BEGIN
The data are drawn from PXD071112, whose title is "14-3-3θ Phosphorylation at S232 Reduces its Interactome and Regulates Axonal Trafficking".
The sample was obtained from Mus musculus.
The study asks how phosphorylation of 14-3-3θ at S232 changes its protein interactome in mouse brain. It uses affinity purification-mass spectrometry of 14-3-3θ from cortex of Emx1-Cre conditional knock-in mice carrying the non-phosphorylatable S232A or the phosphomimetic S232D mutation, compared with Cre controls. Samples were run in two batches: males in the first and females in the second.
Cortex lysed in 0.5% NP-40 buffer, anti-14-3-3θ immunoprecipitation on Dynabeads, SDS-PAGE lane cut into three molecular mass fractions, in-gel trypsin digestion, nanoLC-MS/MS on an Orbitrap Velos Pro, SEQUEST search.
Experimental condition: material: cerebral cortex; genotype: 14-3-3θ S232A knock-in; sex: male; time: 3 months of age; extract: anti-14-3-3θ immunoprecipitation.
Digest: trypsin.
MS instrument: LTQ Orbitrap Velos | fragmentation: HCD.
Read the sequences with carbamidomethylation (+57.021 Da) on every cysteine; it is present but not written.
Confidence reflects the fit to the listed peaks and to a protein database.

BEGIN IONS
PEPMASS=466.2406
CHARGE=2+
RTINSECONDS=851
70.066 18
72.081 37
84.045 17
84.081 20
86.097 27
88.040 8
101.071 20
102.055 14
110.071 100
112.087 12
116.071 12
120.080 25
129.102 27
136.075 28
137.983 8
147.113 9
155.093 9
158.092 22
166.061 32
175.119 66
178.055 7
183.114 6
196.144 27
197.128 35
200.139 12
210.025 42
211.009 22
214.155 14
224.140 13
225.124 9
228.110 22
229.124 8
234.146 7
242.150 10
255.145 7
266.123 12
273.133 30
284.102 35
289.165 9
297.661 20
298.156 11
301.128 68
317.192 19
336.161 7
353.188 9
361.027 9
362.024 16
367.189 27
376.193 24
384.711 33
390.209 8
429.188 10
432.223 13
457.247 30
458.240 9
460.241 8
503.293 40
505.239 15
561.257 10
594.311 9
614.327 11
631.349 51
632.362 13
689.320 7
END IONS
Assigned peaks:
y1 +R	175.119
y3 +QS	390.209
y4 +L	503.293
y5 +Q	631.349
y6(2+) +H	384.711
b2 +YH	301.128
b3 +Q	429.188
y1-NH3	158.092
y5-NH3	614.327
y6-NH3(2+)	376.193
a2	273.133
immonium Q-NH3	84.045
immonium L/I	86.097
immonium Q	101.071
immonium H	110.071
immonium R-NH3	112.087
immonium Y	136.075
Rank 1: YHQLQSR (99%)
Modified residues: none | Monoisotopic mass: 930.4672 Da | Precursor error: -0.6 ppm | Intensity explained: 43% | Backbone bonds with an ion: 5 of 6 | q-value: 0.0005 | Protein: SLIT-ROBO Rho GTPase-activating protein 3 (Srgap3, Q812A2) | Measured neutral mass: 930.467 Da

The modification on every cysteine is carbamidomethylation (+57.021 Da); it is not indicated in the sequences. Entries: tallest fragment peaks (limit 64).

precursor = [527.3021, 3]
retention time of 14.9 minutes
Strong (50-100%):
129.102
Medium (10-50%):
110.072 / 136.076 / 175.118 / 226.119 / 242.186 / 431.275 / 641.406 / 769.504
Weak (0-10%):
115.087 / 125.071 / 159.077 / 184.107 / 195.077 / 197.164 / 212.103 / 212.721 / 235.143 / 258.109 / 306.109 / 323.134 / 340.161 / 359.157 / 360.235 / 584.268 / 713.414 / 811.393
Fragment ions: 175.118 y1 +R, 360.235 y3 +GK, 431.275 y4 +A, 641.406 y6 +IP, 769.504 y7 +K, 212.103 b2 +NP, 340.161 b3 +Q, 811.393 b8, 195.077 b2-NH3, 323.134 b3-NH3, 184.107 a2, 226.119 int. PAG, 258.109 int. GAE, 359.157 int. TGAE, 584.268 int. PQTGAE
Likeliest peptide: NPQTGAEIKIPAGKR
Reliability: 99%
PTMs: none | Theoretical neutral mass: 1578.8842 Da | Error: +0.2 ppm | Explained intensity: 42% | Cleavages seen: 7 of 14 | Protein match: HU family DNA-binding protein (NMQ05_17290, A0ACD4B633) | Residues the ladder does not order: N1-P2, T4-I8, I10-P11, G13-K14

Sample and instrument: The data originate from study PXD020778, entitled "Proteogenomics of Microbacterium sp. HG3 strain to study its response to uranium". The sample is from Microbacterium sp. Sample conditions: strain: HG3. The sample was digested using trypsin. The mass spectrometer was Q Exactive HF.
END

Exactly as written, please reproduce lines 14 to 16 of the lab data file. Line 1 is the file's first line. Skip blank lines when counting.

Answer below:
70.066 18
72.081 37
84.045 17